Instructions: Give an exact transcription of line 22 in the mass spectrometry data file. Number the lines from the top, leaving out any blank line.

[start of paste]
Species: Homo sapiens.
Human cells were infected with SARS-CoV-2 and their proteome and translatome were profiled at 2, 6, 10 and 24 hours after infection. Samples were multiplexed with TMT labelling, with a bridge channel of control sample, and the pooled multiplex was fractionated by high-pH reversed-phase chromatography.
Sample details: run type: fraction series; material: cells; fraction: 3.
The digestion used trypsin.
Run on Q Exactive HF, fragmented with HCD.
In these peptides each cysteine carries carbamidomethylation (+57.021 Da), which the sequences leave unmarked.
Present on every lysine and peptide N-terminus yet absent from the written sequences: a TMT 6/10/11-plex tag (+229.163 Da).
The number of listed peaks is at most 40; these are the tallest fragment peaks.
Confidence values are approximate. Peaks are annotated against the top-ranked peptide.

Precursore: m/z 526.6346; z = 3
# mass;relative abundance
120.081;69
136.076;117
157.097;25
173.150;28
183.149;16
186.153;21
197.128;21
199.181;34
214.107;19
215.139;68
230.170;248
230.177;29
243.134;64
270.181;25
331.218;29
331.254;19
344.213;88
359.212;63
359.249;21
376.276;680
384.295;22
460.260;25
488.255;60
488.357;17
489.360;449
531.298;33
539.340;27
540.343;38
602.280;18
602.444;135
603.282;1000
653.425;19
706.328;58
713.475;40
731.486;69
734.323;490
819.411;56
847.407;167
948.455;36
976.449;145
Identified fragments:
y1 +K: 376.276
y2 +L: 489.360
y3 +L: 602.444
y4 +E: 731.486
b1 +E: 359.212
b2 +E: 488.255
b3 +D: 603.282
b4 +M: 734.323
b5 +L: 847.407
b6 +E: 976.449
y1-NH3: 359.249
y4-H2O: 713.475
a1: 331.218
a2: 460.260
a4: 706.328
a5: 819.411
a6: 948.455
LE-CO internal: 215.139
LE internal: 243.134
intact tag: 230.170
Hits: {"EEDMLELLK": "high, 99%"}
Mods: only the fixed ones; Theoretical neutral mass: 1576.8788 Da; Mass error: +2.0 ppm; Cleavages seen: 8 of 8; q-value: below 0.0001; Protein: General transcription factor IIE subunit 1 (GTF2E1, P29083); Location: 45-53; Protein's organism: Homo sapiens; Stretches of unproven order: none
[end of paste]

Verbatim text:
230.170;248